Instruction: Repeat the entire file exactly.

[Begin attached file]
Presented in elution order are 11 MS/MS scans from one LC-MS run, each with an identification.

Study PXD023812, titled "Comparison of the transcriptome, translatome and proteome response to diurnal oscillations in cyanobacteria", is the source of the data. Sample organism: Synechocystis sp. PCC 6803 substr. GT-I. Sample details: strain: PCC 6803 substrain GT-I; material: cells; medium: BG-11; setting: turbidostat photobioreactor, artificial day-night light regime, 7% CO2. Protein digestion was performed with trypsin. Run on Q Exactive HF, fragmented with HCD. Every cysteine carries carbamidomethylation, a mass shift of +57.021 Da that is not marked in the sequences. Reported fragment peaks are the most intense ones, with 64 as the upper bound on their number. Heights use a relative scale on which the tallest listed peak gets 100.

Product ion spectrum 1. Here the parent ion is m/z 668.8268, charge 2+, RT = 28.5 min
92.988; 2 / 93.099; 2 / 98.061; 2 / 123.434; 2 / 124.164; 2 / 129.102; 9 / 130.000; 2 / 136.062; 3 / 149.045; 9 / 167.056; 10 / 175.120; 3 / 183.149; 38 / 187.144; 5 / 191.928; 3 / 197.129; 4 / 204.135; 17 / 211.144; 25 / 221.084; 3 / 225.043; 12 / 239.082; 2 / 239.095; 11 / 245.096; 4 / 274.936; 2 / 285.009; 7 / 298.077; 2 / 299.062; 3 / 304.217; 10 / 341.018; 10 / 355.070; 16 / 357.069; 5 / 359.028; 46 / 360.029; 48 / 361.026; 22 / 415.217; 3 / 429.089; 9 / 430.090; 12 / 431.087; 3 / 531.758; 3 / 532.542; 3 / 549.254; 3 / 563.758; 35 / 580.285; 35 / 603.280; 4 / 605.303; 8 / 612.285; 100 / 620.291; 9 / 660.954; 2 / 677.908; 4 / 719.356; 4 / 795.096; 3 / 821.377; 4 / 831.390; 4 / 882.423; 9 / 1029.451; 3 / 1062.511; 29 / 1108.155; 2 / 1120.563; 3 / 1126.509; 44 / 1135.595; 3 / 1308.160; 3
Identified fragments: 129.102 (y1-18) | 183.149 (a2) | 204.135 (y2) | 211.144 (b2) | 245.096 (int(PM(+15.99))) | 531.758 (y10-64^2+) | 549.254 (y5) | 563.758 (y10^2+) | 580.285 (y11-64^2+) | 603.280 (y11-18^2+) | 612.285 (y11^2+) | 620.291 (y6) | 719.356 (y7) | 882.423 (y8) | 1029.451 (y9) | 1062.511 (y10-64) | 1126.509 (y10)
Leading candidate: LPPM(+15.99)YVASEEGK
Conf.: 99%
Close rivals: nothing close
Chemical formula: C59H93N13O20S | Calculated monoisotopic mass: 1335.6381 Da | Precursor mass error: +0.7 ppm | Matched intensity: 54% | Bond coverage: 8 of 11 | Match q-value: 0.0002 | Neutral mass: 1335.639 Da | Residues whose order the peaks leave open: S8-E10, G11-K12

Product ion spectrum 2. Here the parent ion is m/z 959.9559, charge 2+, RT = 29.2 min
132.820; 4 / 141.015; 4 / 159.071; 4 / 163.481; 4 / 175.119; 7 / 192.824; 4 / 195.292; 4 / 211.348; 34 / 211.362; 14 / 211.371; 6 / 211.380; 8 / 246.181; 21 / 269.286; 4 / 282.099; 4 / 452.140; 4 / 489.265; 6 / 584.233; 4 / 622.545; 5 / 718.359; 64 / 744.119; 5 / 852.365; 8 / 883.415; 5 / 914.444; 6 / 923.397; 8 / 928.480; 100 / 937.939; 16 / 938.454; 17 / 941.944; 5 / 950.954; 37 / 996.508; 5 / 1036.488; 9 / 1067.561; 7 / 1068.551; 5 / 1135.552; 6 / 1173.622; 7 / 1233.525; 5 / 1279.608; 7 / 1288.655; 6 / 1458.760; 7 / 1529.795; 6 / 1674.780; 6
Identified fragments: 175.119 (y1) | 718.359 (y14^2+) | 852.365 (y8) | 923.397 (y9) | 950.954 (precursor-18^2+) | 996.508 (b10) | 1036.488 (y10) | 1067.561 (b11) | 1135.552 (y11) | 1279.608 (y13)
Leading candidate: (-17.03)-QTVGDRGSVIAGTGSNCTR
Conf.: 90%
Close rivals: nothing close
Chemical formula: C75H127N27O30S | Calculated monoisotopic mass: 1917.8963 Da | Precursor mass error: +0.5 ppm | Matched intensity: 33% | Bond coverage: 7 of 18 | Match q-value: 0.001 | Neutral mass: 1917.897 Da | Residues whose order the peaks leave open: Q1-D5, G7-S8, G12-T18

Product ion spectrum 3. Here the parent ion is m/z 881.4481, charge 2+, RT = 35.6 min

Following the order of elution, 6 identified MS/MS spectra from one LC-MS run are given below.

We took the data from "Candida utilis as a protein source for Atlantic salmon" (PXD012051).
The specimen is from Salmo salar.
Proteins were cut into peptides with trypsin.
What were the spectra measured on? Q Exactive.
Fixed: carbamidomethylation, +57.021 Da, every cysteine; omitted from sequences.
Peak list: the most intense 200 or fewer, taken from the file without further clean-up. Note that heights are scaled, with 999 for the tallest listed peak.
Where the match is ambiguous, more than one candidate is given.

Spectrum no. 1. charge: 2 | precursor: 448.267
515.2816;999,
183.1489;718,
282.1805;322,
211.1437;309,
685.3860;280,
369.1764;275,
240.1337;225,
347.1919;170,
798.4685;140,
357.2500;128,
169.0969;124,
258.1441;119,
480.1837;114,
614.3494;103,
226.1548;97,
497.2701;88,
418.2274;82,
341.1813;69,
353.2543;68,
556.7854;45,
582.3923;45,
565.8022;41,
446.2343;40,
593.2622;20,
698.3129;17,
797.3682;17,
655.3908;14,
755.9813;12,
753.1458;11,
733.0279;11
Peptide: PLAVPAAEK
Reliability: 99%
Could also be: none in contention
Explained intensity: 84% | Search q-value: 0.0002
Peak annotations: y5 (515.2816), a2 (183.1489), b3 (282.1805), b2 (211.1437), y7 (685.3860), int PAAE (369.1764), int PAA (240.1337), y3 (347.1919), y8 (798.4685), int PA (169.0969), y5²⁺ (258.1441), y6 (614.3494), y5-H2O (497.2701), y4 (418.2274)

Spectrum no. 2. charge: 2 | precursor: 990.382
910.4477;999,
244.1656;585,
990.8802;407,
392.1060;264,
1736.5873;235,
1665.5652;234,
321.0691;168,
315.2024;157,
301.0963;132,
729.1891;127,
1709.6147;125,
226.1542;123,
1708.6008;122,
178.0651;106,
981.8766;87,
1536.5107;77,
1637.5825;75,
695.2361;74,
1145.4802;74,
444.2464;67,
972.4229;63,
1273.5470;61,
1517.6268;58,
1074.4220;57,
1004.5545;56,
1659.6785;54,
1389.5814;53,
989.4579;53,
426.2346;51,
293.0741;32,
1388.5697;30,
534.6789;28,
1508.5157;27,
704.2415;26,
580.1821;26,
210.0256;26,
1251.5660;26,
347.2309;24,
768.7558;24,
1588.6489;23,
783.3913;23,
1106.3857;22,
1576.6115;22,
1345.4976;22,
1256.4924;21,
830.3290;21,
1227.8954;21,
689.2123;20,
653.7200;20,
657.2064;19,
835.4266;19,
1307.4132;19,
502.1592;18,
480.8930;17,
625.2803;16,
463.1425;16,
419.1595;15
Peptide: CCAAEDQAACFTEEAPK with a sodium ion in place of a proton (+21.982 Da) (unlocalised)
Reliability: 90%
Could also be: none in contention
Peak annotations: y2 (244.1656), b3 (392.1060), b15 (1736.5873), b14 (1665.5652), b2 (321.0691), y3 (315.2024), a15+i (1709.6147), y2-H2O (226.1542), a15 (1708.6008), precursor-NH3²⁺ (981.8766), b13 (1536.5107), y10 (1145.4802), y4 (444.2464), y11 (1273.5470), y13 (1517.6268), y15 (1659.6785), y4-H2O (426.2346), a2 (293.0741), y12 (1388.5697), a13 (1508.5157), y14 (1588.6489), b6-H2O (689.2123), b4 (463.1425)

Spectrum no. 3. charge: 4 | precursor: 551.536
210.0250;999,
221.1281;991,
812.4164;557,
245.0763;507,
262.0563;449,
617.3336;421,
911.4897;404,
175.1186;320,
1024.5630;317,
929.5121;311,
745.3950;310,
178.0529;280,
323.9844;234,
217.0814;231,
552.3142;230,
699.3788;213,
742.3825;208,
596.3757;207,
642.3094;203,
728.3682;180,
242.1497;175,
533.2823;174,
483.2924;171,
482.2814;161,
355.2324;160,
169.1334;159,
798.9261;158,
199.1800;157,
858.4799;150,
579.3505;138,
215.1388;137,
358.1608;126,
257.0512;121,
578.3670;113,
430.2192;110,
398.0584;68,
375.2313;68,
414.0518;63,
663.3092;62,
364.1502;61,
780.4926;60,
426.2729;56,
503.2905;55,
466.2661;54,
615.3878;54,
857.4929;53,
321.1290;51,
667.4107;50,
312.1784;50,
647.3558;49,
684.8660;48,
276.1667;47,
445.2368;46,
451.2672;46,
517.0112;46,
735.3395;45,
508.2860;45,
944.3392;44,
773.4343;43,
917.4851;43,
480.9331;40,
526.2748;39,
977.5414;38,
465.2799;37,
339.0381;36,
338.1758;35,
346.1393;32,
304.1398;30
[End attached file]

Presented in elution order are 11 MS/MS scans from one LC-MS run, each with an identification.

Study PXD023812, titled "Comparison of the transcriptome, translatome and proteome response to diurnal oscillations in cyanobacteria", is the source of the data. Sample organism: Synechocystis sp. PCC 6803 substr. GT-I. Sample details: strain: PCC 6803 substrain GT-I; material: cells; medium: BG-11; setting: turbidostat photobioreactor, artificial day-night light regime, 7% CO2. Protein digestion was performed with trypsin. Run on Q Exactive HF, fragmented with HCD. Every cysteine carries carbamidomethylation, a mass shift of +57.021 Da that is not marked in the sequences. Reported fragment peaks are the most intense ones, with 64 as the upper bound on their number. Heights use a relative scale on which the tallest listed peak gets 100.

Product ion spectrum 1. Here the parent ion is m/z 668.8268, charge 2+, RT = 28.5 min
92.988; 2 / 93.099; 2 / 98.061; 2 / 123.434; 2 / 124.164; 2 / 129.102; 9 / 130.000; 2 / 136.062; 3 / 149.045; 9 / 167.056; 10 / 175.120; 3 / 183.149; 38 / 187.144; 5 / 191.928; 3 / 197.129; 4 / 204.135; 17 / 211.144; 25 / 221.084; 3 / 225.043; 12 / 239.082; 2 / 239.095; 11 / 245.096; 4 / 274.936; 2 / 285.009; 7 / 298.077; 2 / 299.062; 3 / 304.217; 10 / 341.018; 10 / 355.070; 16 / 357.069; 5 / 359.028; 46 / 360.029; 48 / 361.026; 22 / 415.217; 3 / 429.089; 9 / 430.090; 12 / 431.087; 3 / 531.758; 3 / 532.542; 3 / 549.254; 3 / 563.758; 35 / 580.285; 35 / 603.280; 4 / 605.303; 8 / 612.285; 100 / 620.291; 9 / 660.954; 2 / 677.908; 4 / 719.356; 4 / 795.096; 3 / 821.377; 4 / 831.390; 4 / 882.423; 9 / 1029.451; 3 / 1062.511; 29 / 1108.155; 2 / 1120.563; 3 / 1126.509; 44 / 1135.595; 3 / 1308.160; 3
Identified fragments: 129.102 (y1-18) | 183.149 (a2) | 204.135 (y2) | 211.144 (b2) | 245.096 (int(PM(+15.99))) | 531.758 (y10-64^2+) | 549.254 (y5) | 563.758 (y10^2+) | 580.285 (y11-64^2+) | 603.280 (y11-18^2+) | 612.285 (y11^2+) | 620.291 (y6) | 719.356 (y7) | 882.423 (y8) | 1029.451 (y9) | 1062.511 (y10-64) | 1126.509 (y10)
Leading candidate: LPPM(+15.99)YVASEEGK
Conf.: 99%
Close rivals: nothing close
Chemical formula: C59H93N13O20S | Calculated monoisotopic mass: 1335.6381 Da | Precursor mass error: +0.7 ppm | Matched intensity: 54% | Bond coverage: 8 of 11 | Match q-value: 0.0002 | Neutral mass: 1335.639 Da | Residues whose order the peaks leave open: S8-E10, G11-K12

Product ion spectrum 2. Here the parent ion is m/z 959.9559, charge 2+, RT = 29.2 min
132.820; 4 / 141.015; 4 / 159.071; 4 / 163.481; 4 / 175.119; 7 / 192.824; 4 / 195.292; 4 / 211.348; 34 / 211.362; 14 / 211.371; 6 / 211.380; 8 / 246.181; 21 / 269.286; 4 / 282.099; 4 / 452.140; 4 / 489.265; 6 / 584.233; 4 / 622.545; 5 / 718.359; 64 / 744.119; 5 / 852.365; 8 / 883.415; 5 / 914.444; 6 / 923.397; 8 / 928.480; 100 / 937.939; 16 / 938.454; 17 / 941.944; 5 / 950.954; 37 / 996.508; 5 / 1036.488; 9 / 1067.561; 7 / 1068.551; 5 / 1135.552; 6 / 1173.622; 7 / 1233.525; 5 / 1279.608; 7 / 1288.655; 6 / 1458.760; 7 / 1529.795; 6 / 1674.780; 6
Identified fragments: 175.119 (y1) | 718.359 (y14^2+) | 852.365 (y8) | 923.397 (y9) | 950.954 (precursor-18^2+) | 996.508 (b10) | 1036.488 (y10) | 1067.561 (b11) | 1135.552 (y11) | 1279.608 (y13)
Leading candidate: (-17.03)-QTVGDRGSVIAGTGSNCTR
Conf.: 90%
Close rivals: nothing close
Chemical formula: C75H127N27O30S | Calculated monoisotopic mass: 1917.8963 Da | Precursor mass error: +0.5 ppm | Matched intensity: 33% | Bond coverage: 7 of 18 | Match q-value: 0.001 | Neutral mass: 1917.897 Da | Residues whose order the peaks leave open: Q1-D5, G7-S8, G12-T18

Product ion spectrum 3. Here the parent ion is m/z 881.4481, charge 2+, RT = 35.6 min

Following the order of elution, 6 identified MS/MS spectra from one LC-MS run are given below.

We took the data from "Candida utilis as a protein source for Atlantic salmon" (PXD012051).
The specimen is from Salmo salar.
Proteins were cut into peptides with trypsin.
What were the spectra measured on? Q Exactive.
Fixed: carbamidomethylation, +57.021 Da, every cysteine; omitted from sequences.
Peak list: the most intense 200 or fewer, taken from the file without further clean-up. Note that heights are scaled, with 999 for the tallest listed peak.
Where the match is ambiguous, more than one candidate is given.

Spectrum no. 1. charge: 2 | precursor: 448.267
515.2816;999,
183.1489;718,
282.1805;322,
211.1437;309,
685.3860;280,
369.1764;275,
240.1337;225,
347.1919;170,
798.4685;140,
357.2500;128,
169.0969;124,
258.1441;119,
480.1837;114,
614.3494;103,
226.1548;97,
497.2701;88,
418.2274;82,
341.1813;69,
353.2543;68,
556.7854;45,
582.3923;45,
565.8022;41,
446.2343;40,
593.2622;20,
698.3129;17,
797.3682;17,
655.3908;14,
755.9813;12,
753.1458;11,
733.0279;11
Peptide: PLAVPAAEK
Reliability: 99%
Could also be: none in contention
Explained intensity: 84% | Search q-value: 0.0002
Peak annotations: y5 (515.2816), a2 (183.1489), b3 (282.1805), b2 (211.1437), y7 (685.3860), int PAAE (369.1764), int PAA (240.1337), y3 (347.1919), y8 (798.4685), int PA (169.0969), y5²⁺ (258.1441), y6 (614.3494), y5-H2O (497.2701), y4 (418.2274)

Spectrum no. 2. charge: 2 | precursor: 990.382
910.4477;999,
244.1656;585,
990.8802;407,
392.1060;264,
1736.5873;235,
1665.5652;234,
321.0691;168,
315.2024;157,
301.0963;132,
729.1891;127,
1709.6147;125,
226.1542;123,
1708.6008;122,
178.0651;106,
981.8766;87,
1536.5107;77,
1637.5825;75,
695.2361;74,
1145.4802;74,
444.2464;67,
972.4229;63,
1273.5470;61,
1517.6268;58,
1074.4220;57,
1004.5545;56,
1659.6785;54,
1389.5814;53,
989.4579;53,
426.2346;51,
293.0741;32,
1388.5697;30,
534.6789;28,
1508.5157;27,
704.2415;26,
580.1821;26,
210.0256;26,
1251.5660;26,
347.2309;24,
768.7558;24,
1588.6489;23,
783.3913;23,
1106.3857;22,
1576.6115;22,
1345.4976;22,
1256.4924;21,
830.3290;21,
1227.8954;21,
689.2123;20,
653.7200;20,
657.2064;19,
835.4266;19,
1307.4132;19,
502.1592;18,
480.8930;17,
625.2803;16,
463.1425;16,
419.1595;15
Peptide: CCAAEDQAACFTEEAPK with a sodium ion in place of a proton (+21.982 Da) (unlocalised)
Reliability: 90%
Could also be: none in contention
Peak annotations: y2 (244.1656), b3 (392.1060), b15 (1736.5873), b14 (1665.5652), b2 (321.0691), y3 (315.2024), a15+i (1709.6147), y2-H2O (226.1542), a15 (1708.6008), precursor-NH3²⁺ (981.8766), b13 (1536.5107), y10 (1145.4802), y4 (444.2464), y11 (1273.5470), y13 (1517.6268), y15 (1659.6785), y4-H2O (426.2346), a2 (293.0741), y12 (1388.5697), a13 (1508.5157), y14 (1588.6489), b6-H2O (689.2123), b4 (463.1425)

Spectrum no. 3. charge: 4 | precursor: 551.536
210.0250;999,
221.1281;991,
812.4164;557,
245.0763;507,
262.0563;449,
617.3336;421,
911.4897;404,
175.1186;320,
1024.5630;317,
929.5121;311,
745.3950;310,
178.0529;280,
323.9844;234,
217.0814;231,
552.3142;230,
699.3788;213,
742.3825;208,
596.3757;207,
642.3094;203,
728.3682;180,
242.1497;175,
533.2823;174,
483.2924;171,
482.2814;161,
355.2324;160,
169.1334;159,
798.9261;158,
199.1800;157,
858.4799;150,
579.3505;138,
215.1388;137,
358.1608;126,
257.0512;121,
578.3670;113,
430.2192;110,
398.0584;68,
375.2313;68,
414.0518;63,
663.3092;62,
364.1502;61,
780.4926;60,
426.2729;56,
503.2905;55,
466.2661;54,
615.3878;54,
857.4929;53,
321.1290;51,
667.4107;50,
312.1784;50,
647.3558;49,
684.8660;48,
276.1667;47,
445.2368;46,
451.2672;46,
517.0112;46,
735.3395;45,
508.2860;45,
944.3392;44,
773.4343;43,
917.4851;43,
480.9331;40,
526.2748;39,
977.5414;38,
465.2799;37,
339.0381;36,
338.1758;35,
346.1393;32,
304.1398;30